Could Triathlon Become the Next Big Youth Sport?
For triathlon to become a mainstay youth sport, education and accessibility are the keys to it’s success.
As spring ekes out through the winter melt, local parks are filled with tiny-cleated kids trying their feet at soccer for the first time. It’s perhaps a childhood rite of passage—chasing a ball with a handful of other kids and maybe taking a kick.
Youth triathlon, though? Multisport for kids is virtually unheard of, but that may be changing as education and opportunities have surged over the past 20 years, says Michael Harlow, founder and head coach of Endorphin Fitness, founder and executive director of Live Red Foundation, and a level-3 USAT coach who works with youth athletes.
“Youth triathlon has been the fastest growing segment of triathlon,” Harlow says.
While the term youth is loosely defined, most organizations break it down like this, Harlow explains: The youth age group covers kids ages 17 and under (drafting on the bike is illegal in this division), youth development includes kids ages 13 to 15, and junior development includes kids ages 16 to 19. The latter two groups are designed to groom exceptionally talented kids, and those groups require qualification into the national championships.
One could argue that triathlon has three times the benefits as swimming, cycling, and running on their own. Harlow, perhaps biased, says, “Mentally and physically, triathlon is the best sport out there.”
But there is something to be said about working across disciplines, particularly when it comes to avoiding burnout and injury from overuse.
“The typical pattern of a high school runner is to peak around sophomore year and then decline,” Harlow says. But with high school runners who are also triathletes, Harlow says they can continue to progress.
“I think that’s due to more balance when it comes to muscular use and more balance mentally, instead of just running,” he says.
For example, a high school triathlete will train some 15 hours per week across three aerobic modalities, “delving into this huge engine,” Harlow explains.
“Burnout and injury are the limiting factors for success for junior athletes,” he says. “The beauty of triathlon is it can be a lifelong sport.”
Although youth triathlon is growing, without more awareness, education, and opportunities that growth will stagnate. Harlow says that triathlon isn’t a school sport until you reach collegiate level, and even then, it’s often a club or intramural instead of an NCAA-sanctioned activity.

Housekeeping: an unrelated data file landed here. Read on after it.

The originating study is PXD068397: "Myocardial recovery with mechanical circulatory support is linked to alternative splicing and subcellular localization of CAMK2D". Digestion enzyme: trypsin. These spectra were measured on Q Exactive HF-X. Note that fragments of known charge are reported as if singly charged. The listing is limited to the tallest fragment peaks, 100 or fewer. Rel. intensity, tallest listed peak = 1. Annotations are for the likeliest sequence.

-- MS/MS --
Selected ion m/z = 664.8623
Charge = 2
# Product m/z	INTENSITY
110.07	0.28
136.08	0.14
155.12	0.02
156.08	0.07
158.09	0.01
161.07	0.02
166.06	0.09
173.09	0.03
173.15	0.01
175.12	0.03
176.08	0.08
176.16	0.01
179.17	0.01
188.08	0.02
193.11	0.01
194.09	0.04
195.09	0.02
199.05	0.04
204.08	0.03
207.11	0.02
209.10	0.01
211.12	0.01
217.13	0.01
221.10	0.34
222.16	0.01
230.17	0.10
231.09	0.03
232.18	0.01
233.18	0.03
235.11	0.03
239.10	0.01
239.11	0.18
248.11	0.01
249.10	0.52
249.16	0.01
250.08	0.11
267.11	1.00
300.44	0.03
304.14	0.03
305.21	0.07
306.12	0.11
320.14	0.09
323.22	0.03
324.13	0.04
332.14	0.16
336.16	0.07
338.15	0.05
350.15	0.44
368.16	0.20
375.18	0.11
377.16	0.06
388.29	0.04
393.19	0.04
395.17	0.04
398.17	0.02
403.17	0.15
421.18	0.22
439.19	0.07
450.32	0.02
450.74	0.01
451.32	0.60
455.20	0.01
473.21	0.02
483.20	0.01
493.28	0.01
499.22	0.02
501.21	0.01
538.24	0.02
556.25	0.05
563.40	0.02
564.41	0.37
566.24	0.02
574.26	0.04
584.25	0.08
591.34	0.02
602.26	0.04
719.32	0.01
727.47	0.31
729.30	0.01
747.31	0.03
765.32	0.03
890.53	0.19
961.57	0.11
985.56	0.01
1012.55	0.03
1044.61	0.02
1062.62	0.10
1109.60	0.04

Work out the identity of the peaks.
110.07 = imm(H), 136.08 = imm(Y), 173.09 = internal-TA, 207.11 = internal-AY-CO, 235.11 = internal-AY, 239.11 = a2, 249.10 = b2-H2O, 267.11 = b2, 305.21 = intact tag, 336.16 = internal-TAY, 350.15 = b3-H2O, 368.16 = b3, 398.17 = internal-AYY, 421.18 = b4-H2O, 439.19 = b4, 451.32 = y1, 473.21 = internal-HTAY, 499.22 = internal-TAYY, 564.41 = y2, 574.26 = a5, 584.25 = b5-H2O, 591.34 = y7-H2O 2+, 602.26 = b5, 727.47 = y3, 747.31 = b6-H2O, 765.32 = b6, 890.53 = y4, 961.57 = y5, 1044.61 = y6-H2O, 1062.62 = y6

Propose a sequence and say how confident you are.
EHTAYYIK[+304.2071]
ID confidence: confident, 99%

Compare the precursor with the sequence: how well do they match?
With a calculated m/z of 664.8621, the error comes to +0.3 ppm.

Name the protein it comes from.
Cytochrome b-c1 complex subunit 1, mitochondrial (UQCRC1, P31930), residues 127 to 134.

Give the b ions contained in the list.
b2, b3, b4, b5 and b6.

“Unfortunately we don’t get much nudging from [single-sport] coaches,” Harlow says. “It’s more triathlon coaches who observe strong swimmers and runners and telling them to try triathlon.”
Harlow says he and his Endorphin Fitness team are trying to bridge the communication gap between the sport of triathlon and single-sport coaches, who, he notes, might worry about losing star athletes to another sport.
“There’s a lack of emphasis on building a community of support around young athletes in the form of clubs and teams, school programs, and casual meetups,” says Earl Walton, director of education at USAT with a focus on youth coaching.
And then there’s the cost. Running is fairly inexpensive. Soccer and swimming don’t require much gear, which keeps prices down. But triathlon includes not only the expensive sport of cycling but travel to clinics and races.
USAT is making a concerted effort to break down barriers for accessibility to the sport, including its Splash and Dash series, which will host 50 events this year. The swim-run event introduces kids to multisport activity and takes out the barrier of cycling, Harlow says.
“The more coaches and the USAT can lend support to coaches—financial, travel support, race accessibility—we can lend support to [youth] triathletes,” Harlow says, noting that this year, USAT eliminated sanctioning fees for youth races.
“You can now put on a USAT-sanctioned event for kids without that fee,” Harlow says.
And nearly 200 race directors and clubs have gifted USAT youth memberships this year, Walton says.
That will allow younger athletes, especially those in low-opportunity neighborhoods, a chance to participate.
“We need to make the sport more accessible and more common,” Harlow says.
Harlow’s company, Endorphin Fitness, for example, holds clinics in preparation for upcoming races, and USAT holds junior development clinics for higher-level youth athletes.
Walton shared that this year, Lake Superior State and Cal Poly Humboldt added a women’s varsity triathlon program to bring the total women’s varsity programming to 40. That means triathlon is considered sustainable at the NCAA varsity level.
“We’re just a few steps away from becoming an NCAA championship sport,” Walton says.
USAT has also built a triathlon-focused American Development Model (ADM) that outlines eight stages, including active start, fundamentals, learn to train, train to train, learn to compete, train to compete, train to win, and triathlon for life. This model is designed to avoid burnout by encouraging multi-sport participation versus early specialization for young athletes and focusing on foundational skill development.
When Harlow first entered the sport, he was 10 years old, and there was no such thing as “youth” triathlon. He competed with adults and no one properly coached or trained his growing body. That experience inspired him to create a youth-specific coaching program within Endorphin Fitness.
“Multisport can prepare kids for their other sports and it teaches them so much about themselves,” Harlow says